The primary objective of the present study was to assess changes in mean arterial pressure (MAP), during vocal cord mobility assessment following total thyroidectomy, using video laryngoscope with and without the use of dexmedetomidine as an adjunct. Our secondary objectives included assessment of changes in heart rate (HR), patient reactivity score, along with ease of laryngoscopy and vocal cord visibility as assessed by the anesthesiologist.
| Materials and Methods|| |
This prospective, randomized, unblinded study was conducted after obtaining approval from the hospital ethical committee and patients' written informed consent. Fifty-four patients aged 18–60 years, of the American Society of Anesthesiologists (ASA) physical status classes 1–2 with euthyroid status and no vocal cord dysfunction before surgery were included in the study. Patients with hypertension on two or more drugs or uncontrolled hypertension, those with asthma or other reactive airway diseases, on beta-blockers and with Cormack–Lehane Grade 3 and 4 were excluded from the study.
They were randomly allocated into two groups (D and S) of 27 each using computer generated random sequence of numbers. Allocation concealment was ensured using sequentially numbered, opaque sealed envelopes. All patients were given general anesthesia according to the standard protocol. Propofol (2 mg/kg) as induction agent, fentanyl (2 μg/kg) as analgesic agent, and vecuronium (0.1 mg/kg) as muscle relaxant. Anesthesia was maintained with 40:60 of oxygen-nitrous oxide mixture with 1% isoflurane and intermittent doses of vecuronium. Intraoperatively, all patients received paracetamol 1 g and dexamethasone 4 mg intravenously. Patients in Group D received dexmedetomidine 0.5 μg/kg as an infusion over 10 min after removal of the thyroid gland. Isoflurane was replaced by 1.5% sevoflurane toward the end of surgery, 10 min before anticipated extubation in both groups.
After the completion of the skin sutures, nitrous oxide was turned off in both groups. Sevoflurane was stopped in Group D, but it was maintained at 1%–1.5% (end-tidal concentration) in oxygen in Group S till patients were extubated. Extubation was performed, after reversing the neuromuscular blockade with neostigmine 0.05 mg/kg and glycopyrrolate 0.01 mg/kg, following thorough oral suctioning. In both groups, extubation was performed under indirect vision using Storz® C MAC video laryngoscope (Karl Storz Endoskope 8403 ZX, Germany) with D blade. The mobility of the vocal cords was assessed immediately following extubation. Along with vocal cord assessment, patients were evaluated on the basis of change in hemodynamic parameters, patient reactivity scores, and anesthesiologist's satisfaction scores during extubation and cord assessment.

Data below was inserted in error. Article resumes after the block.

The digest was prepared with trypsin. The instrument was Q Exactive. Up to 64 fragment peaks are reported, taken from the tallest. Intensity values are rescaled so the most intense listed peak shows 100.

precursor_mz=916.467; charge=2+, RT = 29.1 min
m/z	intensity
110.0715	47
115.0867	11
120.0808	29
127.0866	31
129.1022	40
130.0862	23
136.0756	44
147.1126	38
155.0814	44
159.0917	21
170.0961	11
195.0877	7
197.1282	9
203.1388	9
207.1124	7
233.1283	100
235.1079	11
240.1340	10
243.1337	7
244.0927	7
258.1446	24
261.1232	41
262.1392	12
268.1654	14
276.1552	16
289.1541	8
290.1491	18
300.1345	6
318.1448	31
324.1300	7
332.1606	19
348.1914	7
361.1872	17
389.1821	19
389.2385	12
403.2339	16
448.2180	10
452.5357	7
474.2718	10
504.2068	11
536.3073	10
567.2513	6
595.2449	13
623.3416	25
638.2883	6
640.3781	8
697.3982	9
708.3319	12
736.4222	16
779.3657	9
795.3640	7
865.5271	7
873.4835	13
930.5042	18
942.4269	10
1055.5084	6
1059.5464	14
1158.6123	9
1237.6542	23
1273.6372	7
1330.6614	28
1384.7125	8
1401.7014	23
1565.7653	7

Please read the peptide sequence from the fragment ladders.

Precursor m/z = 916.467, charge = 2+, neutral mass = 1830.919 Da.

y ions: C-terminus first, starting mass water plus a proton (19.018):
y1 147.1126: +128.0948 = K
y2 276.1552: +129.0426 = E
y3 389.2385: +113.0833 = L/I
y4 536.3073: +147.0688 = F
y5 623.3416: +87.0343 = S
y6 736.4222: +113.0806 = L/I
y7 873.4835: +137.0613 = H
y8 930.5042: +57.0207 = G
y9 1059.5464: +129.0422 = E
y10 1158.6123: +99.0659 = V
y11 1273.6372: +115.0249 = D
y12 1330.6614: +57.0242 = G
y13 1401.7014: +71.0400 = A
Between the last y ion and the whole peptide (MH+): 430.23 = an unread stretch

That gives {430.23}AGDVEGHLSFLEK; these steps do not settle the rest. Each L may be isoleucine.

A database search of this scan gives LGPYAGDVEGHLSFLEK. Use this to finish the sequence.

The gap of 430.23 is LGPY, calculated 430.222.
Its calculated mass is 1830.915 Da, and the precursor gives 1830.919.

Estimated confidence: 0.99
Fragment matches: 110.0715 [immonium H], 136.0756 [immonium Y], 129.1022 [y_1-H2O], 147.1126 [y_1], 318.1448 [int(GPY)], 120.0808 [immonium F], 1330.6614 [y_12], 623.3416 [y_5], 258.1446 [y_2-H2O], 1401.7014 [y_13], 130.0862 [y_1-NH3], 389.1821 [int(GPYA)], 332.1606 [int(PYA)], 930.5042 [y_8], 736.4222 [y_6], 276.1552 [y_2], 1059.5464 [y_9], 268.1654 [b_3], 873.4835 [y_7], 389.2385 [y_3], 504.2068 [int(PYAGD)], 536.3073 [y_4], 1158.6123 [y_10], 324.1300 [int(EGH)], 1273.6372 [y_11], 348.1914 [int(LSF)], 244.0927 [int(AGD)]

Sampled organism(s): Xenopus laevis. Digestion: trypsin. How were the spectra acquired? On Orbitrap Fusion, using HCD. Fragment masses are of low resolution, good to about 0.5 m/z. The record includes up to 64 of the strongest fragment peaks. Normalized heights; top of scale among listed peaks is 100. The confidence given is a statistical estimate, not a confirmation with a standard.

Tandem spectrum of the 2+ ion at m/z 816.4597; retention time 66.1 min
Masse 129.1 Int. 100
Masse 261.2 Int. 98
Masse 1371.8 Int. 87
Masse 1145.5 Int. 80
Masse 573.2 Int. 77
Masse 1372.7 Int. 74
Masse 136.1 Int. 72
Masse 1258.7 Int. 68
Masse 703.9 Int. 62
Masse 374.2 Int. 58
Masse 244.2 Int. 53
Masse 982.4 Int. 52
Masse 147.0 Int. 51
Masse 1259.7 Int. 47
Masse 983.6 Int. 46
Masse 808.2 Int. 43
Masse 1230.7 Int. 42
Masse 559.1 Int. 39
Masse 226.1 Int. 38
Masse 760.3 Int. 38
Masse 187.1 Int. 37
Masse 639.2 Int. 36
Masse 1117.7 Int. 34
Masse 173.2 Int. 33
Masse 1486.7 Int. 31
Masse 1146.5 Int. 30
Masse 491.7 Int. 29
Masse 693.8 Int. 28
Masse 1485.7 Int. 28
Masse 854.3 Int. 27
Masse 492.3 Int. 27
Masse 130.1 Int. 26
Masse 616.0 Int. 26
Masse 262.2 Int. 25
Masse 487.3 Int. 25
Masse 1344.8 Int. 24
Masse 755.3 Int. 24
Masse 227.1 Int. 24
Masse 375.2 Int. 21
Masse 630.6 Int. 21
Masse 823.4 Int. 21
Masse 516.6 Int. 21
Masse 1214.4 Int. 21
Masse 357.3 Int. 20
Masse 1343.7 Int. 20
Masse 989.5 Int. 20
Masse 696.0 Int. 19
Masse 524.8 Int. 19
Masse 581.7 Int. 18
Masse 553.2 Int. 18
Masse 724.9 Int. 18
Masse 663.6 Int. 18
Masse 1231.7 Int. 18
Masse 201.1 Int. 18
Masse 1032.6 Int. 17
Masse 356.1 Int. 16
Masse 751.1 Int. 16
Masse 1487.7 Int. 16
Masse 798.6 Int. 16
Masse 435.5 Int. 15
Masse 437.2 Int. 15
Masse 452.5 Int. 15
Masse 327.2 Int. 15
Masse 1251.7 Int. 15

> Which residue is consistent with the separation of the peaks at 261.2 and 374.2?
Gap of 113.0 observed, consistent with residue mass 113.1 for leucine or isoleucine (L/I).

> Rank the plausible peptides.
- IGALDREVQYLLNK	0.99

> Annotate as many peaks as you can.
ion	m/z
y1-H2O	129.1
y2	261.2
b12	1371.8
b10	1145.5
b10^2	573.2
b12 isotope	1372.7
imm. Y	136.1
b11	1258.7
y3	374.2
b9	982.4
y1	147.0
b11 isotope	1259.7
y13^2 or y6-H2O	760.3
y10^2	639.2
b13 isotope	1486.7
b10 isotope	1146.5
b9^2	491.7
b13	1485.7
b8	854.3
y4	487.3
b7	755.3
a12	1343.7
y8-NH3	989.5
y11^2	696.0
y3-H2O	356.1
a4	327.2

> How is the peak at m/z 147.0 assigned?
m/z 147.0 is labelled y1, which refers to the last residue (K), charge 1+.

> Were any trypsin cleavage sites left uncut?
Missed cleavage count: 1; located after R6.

As there were no previous similar studies done, we conducted a pilot study with 20 patients, allotted equally into two groups (D and S). Using the MAP at the time of extubation as the primary variable, with a standard deviation of 12.5 versus 14.7 in Group D and S, with 95% confidence interval and 90% power, the estimated sample size per group was calculated as 27 to obtain statistically significant results.
Chi-square test was used to compare the gender, ASA physical status, patient reactivity score and anesthesiologists' assessment score between Groups D and S. Independent t-test was used to compare age, weight, HR and MAP. Statistical analyses were done using SPSS Version 20.0 for Windows (IBM Corporation ARMONK, NY, USA).
| Results|| |
Fifty-four patients were assessed for eligibility to be included in the study and no subjects dropped out [Table 1]. Both groups were comparable with respect to mean age and weight, distribution of sex and ASA physical status [Table 2]. The baseline HR, systolic blood pressure (SBP), and MAP's were comparable between the two groups. However, subsequently, Group D had a significantly lower HR and SBP at the time of extubation and at 3 and 6 min later [Table 3] and [Figure 1], [Figure 2]. The diastolic blood pressure was significantly lower only at 6 min in Group D. MAP at extubation and at 3 min later were comparable, but at 6 min, Group D had significantly lower values [Table 3]. In both groups, the patient reactivity scores, ease of laryngoscopy, and vocal cord visibility were comparable (P > 0.05) [Table 4] and [Figure 3].